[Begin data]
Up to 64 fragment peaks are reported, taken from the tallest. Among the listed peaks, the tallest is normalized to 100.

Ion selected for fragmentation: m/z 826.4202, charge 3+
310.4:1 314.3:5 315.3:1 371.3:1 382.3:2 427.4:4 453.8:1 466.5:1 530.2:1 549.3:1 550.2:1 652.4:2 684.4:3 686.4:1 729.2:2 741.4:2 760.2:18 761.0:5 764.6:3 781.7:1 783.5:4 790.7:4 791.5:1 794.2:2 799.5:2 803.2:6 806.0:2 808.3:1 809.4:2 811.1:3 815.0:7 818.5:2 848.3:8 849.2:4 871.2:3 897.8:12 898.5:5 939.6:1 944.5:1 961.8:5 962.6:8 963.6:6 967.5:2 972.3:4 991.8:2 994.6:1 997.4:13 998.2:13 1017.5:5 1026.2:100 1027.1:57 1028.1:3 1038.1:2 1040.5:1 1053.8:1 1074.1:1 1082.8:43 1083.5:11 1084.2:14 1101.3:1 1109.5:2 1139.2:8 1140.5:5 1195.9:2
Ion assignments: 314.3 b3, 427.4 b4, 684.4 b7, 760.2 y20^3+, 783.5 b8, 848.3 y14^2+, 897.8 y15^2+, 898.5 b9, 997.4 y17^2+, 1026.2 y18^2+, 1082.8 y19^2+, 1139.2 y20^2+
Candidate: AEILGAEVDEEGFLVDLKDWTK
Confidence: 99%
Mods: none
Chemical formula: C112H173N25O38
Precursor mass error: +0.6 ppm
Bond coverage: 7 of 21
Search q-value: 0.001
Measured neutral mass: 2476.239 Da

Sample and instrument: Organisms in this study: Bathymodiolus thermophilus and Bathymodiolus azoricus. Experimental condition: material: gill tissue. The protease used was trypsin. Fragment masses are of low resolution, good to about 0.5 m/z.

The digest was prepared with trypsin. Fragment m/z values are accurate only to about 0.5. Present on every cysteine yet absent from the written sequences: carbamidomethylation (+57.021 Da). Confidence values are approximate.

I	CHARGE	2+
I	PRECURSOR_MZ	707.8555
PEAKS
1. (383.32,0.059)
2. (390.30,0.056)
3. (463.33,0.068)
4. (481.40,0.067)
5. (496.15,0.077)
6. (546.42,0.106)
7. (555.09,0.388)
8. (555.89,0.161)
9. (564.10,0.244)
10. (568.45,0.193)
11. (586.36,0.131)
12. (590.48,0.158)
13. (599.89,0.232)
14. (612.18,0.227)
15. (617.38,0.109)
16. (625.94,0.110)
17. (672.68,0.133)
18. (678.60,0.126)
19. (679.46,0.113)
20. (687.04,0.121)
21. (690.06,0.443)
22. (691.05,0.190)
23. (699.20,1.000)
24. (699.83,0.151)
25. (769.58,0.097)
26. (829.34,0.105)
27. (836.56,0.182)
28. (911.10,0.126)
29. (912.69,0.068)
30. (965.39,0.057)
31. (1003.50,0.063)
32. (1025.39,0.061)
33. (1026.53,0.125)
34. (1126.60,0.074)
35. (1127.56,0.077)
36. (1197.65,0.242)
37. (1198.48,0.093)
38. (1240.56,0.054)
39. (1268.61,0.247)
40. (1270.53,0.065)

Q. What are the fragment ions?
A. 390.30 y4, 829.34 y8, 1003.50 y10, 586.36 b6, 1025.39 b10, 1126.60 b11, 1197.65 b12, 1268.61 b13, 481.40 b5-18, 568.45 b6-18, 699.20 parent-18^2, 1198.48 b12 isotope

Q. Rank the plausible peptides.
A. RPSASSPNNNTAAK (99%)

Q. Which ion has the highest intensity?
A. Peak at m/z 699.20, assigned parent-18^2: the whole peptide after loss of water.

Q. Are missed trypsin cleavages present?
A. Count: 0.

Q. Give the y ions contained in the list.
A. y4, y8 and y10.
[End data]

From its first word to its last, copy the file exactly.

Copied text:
Up to 64 fragment peaks are reported, taken from the tallest. Among the listed peaks, the tallest is normalized to 100.

Ion selected for fragmentation: m/z 826.4202, charge 3+
310.4:1 314.3:5 315.3:1 371.3:1 382.3:2 427.4:4 453.8:1 466.5:1 530.2:1 549.3:1 550.2:1 652.4:2 684.4:3 686.4:1 729.2:2 741.4:2 760.2:18 761.0:5 764.6:3 781.7:1 783.5:4 790.7:4 791.5:1 794.2:2 799.5:2 803.2:6 806.0:2 808.3:1 809.4:2 811.1:3 815.0:7 818.5:2 848.3:8 849.2:4 871.2:3 897.8:12 898.5:5 939.6:1 944.5:1 961.8:5 962.6:8 963.6:6 967.5:2 972.3:4 991.8:2 994.6:1 997.4:13 998.2:13 1017.5:5 1026.2:100 1027.1:57 1028.1:3 1038.1:2 1040.5:1 1053.8:1 1074.1:1 1082.8:43 1083.5:11 1084.2:14 1101.3:1 1109.5:2 1139.2:8 1140.5:5 1195.9:2
Ion assignments: 314.3 b3, 427.4 b4, 684.4 b7, 760.2 y20^3+, 783.5 b8, 848.3 y14^2+, 897.8 y15^2+, 898.5 b9, 997.4 y17^2+, 1026.2 y18^2+, 1082.8 y19^2+, 1139.2 y20^2+
Candidate: AEILGAEVDEEGFLVDLKDWTK
Confidence: 99%
Mods: none
Chemical formula: C112H173N25O38
Precursor mass error: +0.6 ppm
Bond coverage: 7 of 21
Search q-value: 0.001
Measured neutral mass: 2476.239 Da

Sample and instrument: Organisms in this study: Bathymodiolus thermophilus and Bathymodiolus azoricus. Experimental condition: material: gill tissue. The protease used was trypsin. Fragment masses are of low resolution, good to about 0.5 m/z.

The digest was prepared with trypsin. Fragment m/z values are accurate only to about 0.5. Present on every cysteine yet absent from the written sequences: carbamidomethylation (+57.021 Da). Confidence values are approximate.

I	CHARGE	2+
I	PRECURSOR_MZ	707.8555
PEAKS
1. (383.32,0.059)
2. (390.30,0.056)
3. (463.33,0.068)
4. (481.40,0.067)
5. (496.15,0.077)
6. (546.42,0.106)
7. (555.09,0.388)
8. (555.89,0.161)
9. (564.10,0.244)
10. (568.45,0.193)
11. (586.36,0.131)
12. (590.48,0.158)
13. (599.89,0.232)
14. (612.18,0.227)
15. (617.38,0.109)
16. (625.94,0.110)
17. (672.68,0.133)
18. (678.60,0.126)
19. (679.46,0.113)
20. (687.04,0.121)
21. (690.06,0.443)
22. (691.05,0.190)
23. (699.20,1.000)
24. (699.83,0.151)
25. (769.58,0.097)
26. (829.34,0.105)
27. (836.56,0.182)
28. (911.10,0.126)
29. (912.69,0.068)
30. (965.39,0.057)
31. (1003.50,0.063)
32. (1025.39,0.061)
33. (1026.53,0.125)
34. (1126.60,0.074)
35. (1127.56,0.077)
36. (1197.65,0.242)
37. (1198.48,0.093)
38. (1240.56,0.054)
39. (1268.61,0.247)
40. (1270.53,0.065)

Q. What are the fragment ions?
A. 390.30 y4, 829.34 y8, 1003.50 y10, 586.36 b6, 1025.39 b10, 1126.60 b11, 1197.65 b12, 1268.61 b13, 481.40 b5-18, 568.45 b6-18, 699.20 parent-18^2, 1198.48 b12 isotope

Q. Rank the plausible peptides.
A. RPSASSPNNNTAAK (99%)

Q. Which ion has the highest intensity?
A. Peak at m/z 699.20, assigned parent-18^2: the whole peptide after loss of water.

Q. Are missed trypsin cleavages present?
A. Count: 0.

Q. Give the y ions contained in the list.
A. y4, y8 and y10.